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Commonwealth sacrifice: Mother Canada, part of the Vimy Ridge Memorial, dedicated to the memory of Canadian Expeditionary Force soldiers who died during the First World War, including Malcolm Joseph MacKinnon (photo: DRSAT)

One hundred years ago, a young farm boy from the wilds of Cape Breton Island, Nova Scotia volunteered to fight in a war thousands of miles away, for a country he had never seen.

Malcolm Joseph MacKinnon’s forbears had come to Nova Scotia from the Outer Hebrides more than a century earlier, to escape the poverty that followed the notorious clearances of the Scottish Highlands and Islands, during which people were evicted from the land in their tens of thousands to make way for sheep. But Malcolm was Canadian born and bred, five feet nine inches tall, weighing 150 pounds, 38-inch chest at full expansion and, according to the medical officer who examined him at the recruiting office in the old colonial capital of Sydney, in A1 physical condition, apart from a nasty three-inch scar below his left elbow.

A year later he was gone. 478544 Private MacKinnon of the Royal Canadian Regiment perished on the Somme battlefield; one of the millions of mouthless dead who marched in their pale battalions to the grave. Just 22, he had already witnessed the horror of the Ypres salient, braving poison gas and matted rolls of barbed wire to attack entrenched German positions around the ironically named Sanctuary Wood and Mount Sorrel. How profoundly the reality of merciless, mechanised war with its deafening noise and everyday carnage affected this young man from a quiet family farm half the world away can only be imagined.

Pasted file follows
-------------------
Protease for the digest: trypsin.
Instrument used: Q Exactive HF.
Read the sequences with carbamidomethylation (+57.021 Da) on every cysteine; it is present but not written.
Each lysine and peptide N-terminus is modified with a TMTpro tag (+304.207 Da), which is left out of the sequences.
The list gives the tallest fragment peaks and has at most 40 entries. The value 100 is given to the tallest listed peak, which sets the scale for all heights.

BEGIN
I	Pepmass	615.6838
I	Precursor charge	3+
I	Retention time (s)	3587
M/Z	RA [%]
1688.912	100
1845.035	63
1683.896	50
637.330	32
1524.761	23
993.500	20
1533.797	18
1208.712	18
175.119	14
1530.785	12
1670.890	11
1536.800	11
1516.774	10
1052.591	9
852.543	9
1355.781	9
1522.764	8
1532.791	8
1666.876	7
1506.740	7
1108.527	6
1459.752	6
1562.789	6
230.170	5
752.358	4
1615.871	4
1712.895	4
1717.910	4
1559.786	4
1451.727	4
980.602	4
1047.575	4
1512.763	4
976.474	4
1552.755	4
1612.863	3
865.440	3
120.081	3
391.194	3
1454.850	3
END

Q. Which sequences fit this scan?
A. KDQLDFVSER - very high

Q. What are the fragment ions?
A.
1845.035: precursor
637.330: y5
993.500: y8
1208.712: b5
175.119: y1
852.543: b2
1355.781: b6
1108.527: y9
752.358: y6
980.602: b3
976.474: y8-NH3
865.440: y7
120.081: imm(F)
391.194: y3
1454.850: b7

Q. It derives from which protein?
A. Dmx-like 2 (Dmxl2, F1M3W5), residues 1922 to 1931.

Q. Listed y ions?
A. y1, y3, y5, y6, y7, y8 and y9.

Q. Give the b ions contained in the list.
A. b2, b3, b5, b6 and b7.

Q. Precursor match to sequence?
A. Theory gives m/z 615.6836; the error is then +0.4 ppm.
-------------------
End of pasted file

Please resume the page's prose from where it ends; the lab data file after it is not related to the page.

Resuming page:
Days before his death, Malcolm surived a murderous action at Zollern Graben, in which 272 of his comrades were killed or wounded. But at Regina Trench, Thiepval Ridge at 04.50 on October 8, 1916 — in the pre-dawn darkness and cold autumn rain — Malcolm’s luck ran out. Like so many of the fallen in that pitiless offensive, his body was never identified — too mutilated by shot and shell, or simply buried too deeply in the cloying Picardy mud.

He is commemorated, along with 11,168 others, at the almost unbearably poignant Vimy Ridge memorial to the Canadian missing — where Mother Canada, in the sculpted form of a huge cloaked Madonna, looks down over the Douai plain, weeping  for her lost children.

Malcolm’s real mother, Peggy, was so traumatised when told of his fate that she simply refused to believe he was dead, convincing herself instead that he was suffering from amnesia and wandering round Europe in a shell-shocked daze. Until the end of the Second World War, she would ask young Cape Breton men on their way to fight in France to seek news of him and report back.

The War Office entertained no such optimistic illusions. Malcolm was declared missing presumed dead and his parents were eventually sent the bronze memorial plaque given to the families of all soldiers, sailors and airmen killed in the Great War — referred to in the gallows humour of the Tommy as the Dead Man’s Penny. It shows the embossed figure of Britannia holding the victor’s laurels with a lion at her feet, and bears Malcolm’s name with the legend, “He Died for Freedom and Honour.”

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